Intranodal Palisaded Myofibroblastoma
Intranodal hemorrhagic spindle cell tumor with amianthoid fiber
Intranodal palisaded myofibroblastoma (IPM) is a benign mesenchymal tumor arising in the lymph node.
IPM is a very rare tumor of the lymph node. About 70 cases of it have been reported in the English literature since 1968.
IPM has been diagnosed across a wide range of ages, from 19 to 84 year old. It has a tendency to occur in the middle-aged (40–55 year old).
The male-female ratio of affected patients has been reported to be 1.5–2:1. The literature review of 22 cases from 1998 to 2019 (Table 1) revealed a slight male predominance (M:F = 12:10).
Most cases of IPM were reported in the inguinal lymph nodes. Other reported sites include the lymph nodes of the axilla, submandible, neck, and pelvis.
Local excision is carried out in most cases.
Most reported cases have good outcomes. A local recurrence rate of 6% has been reported by Kandemir et al. (
References and Further Reading
- Black, J. O., Zhai, Q. J., Varona, O. B., Ordonez, N. G., & Luna, M. A. (2010). Primary schwannoma in a cervical lymph node. Head & Neck, 32(7), 964–969.Google Scholar
- Bouhajja, L., Jouini, R., Khayat, O., Koubâa, W., Mbarek, C., Ben Brahim, E., & Chedly-Debbiche, A. (2017). Intranodal palisaded myofibroblastoma in a submandibular lymph node. Case Reports in Otolaryngology, 2017 Oct 26. https://doi.org/10.1155/2017/7121485.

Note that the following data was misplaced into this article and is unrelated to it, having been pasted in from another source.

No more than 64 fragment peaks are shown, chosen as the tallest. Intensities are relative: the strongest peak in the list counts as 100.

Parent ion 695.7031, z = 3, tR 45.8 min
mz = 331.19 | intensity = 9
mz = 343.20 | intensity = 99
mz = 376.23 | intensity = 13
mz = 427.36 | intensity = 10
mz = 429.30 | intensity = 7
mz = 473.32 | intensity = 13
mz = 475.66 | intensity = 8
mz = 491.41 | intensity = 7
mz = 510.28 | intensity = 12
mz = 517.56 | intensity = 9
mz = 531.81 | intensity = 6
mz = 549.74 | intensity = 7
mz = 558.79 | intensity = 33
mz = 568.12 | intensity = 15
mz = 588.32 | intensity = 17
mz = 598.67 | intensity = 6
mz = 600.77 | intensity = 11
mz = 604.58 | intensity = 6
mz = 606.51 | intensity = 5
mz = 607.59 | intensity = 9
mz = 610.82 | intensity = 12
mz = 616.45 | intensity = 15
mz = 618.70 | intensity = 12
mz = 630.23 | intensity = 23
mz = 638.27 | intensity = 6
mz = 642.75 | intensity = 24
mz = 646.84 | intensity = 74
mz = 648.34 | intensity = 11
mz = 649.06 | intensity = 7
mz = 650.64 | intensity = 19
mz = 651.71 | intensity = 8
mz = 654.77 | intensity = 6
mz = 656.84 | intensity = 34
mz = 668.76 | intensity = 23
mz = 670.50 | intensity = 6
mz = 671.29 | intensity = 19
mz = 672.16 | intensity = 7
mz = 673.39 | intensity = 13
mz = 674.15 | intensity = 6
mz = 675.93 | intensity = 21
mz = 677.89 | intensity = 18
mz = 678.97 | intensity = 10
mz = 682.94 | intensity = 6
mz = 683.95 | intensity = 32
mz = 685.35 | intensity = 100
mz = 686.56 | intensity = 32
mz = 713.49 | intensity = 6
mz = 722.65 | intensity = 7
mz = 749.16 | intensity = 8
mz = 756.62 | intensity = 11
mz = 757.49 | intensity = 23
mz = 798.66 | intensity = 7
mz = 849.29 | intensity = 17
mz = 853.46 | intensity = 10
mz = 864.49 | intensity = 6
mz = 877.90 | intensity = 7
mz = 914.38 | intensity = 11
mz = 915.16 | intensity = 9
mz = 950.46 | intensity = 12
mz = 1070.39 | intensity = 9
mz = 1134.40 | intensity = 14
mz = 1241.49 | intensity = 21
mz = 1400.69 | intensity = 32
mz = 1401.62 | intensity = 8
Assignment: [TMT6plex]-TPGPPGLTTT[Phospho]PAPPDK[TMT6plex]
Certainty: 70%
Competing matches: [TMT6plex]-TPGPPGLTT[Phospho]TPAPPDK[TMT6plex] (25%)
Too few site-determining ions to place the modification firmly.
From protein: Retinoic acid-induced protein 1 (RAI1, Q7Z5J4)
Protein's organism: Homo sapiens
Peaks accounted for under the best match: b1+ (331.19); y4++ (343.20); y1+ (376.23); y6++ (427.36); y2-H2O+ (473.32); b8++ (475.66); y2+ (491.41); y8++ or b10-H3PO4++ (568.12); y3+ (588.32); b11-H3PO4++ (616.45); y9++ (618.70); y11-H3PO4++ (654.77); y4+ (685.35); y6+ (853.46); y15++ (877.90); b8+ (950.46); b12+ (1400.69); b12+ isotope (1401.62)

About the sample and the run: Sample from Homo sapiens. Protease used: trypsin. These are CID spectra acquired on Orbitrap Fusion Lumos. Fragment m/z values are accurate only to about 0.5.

- Cimpean, A. M., & Raica, M. (2013). Intranodal hemorrhagic spindle cell tumor with amianthoid fibers – Report of a case with emphasis to mast cell reaction and D2-40 expression. Vivo, 27(3), 395–399.Google Scholar
- Creager, A. J., & Garwacki, C. P. (1999). Recurrent intranodal palisaded myofibroblastoma with metaplastic bone formation. Archives of Pathology & Laboratory Medicine, 123(5), 433–436.Google Scholar
- D’Antonio, A., Addesso, M., Amico, P., & Fragetta, F. (2014). Axillary intranodal palisaded myofibroblastoma: Report of a case associated with chronic mastitis. BMJ Case Reports, 2014 Oct 16. https://doi.org/10.1136/bcr-2014-205877.
- Goldblum, J. R., Folpe, A. L., & Weiss, S. W. (2013). Intranodal palisaded myofibroblastoma. In F. M. Enzinger & S. W. Weiss (Eds.), Enzinger & Weiss’s soft tissue tumors (6th ed., pp. 231–233). Philadelphia: Mosby Elsevier.Google Scholar
- Kleist, B., Poetsch, M., & Schmoll, J. (2003). Intranodal palisaded myofibroblastoma with overexpression of cyclin D1. Archives of Pathology & Laboratory Medicine, 127(8), 1040–1043.Google Scholar
- Laskin, W. B., Lasota, J., Fetsch, J. F., Felisiak-Golabek, A., Wang, Z. F., & Miettinen, M. (2015). Intranodal palisaded myofibroblastoma: Another mesenchymal neoplasm with CTNNB1 (beta-catenin gene) mutations: Clinicopathologic, immunohistochemical, and molecular genetic study of 18 cases. American Journal of Surgical Pathology, 39(2), 197–205.CrossRefGoogle Scholar
- Loizou, P., Evgeniou, E., Scott-Young, N., & Orlando, A. (2013). Intranodal palisaded myofibroblastoma presenting as lymphadenopathy of the groin. BMJ Case Reports, 2013 Jan 11. https://doi.org/10.1136/bcr-2012-006374
- Verset, L., Shumelinsky, F., de Wind, R., Demetter, P., & De Saint Aubain, N. (2019). Spindle cells in aspiration material from an inguinal adenopathy: Possibly a sheep in wolf’s clothing! Histopathology, 2019 Mar 12. https://doi.org/10.1111/his.13859.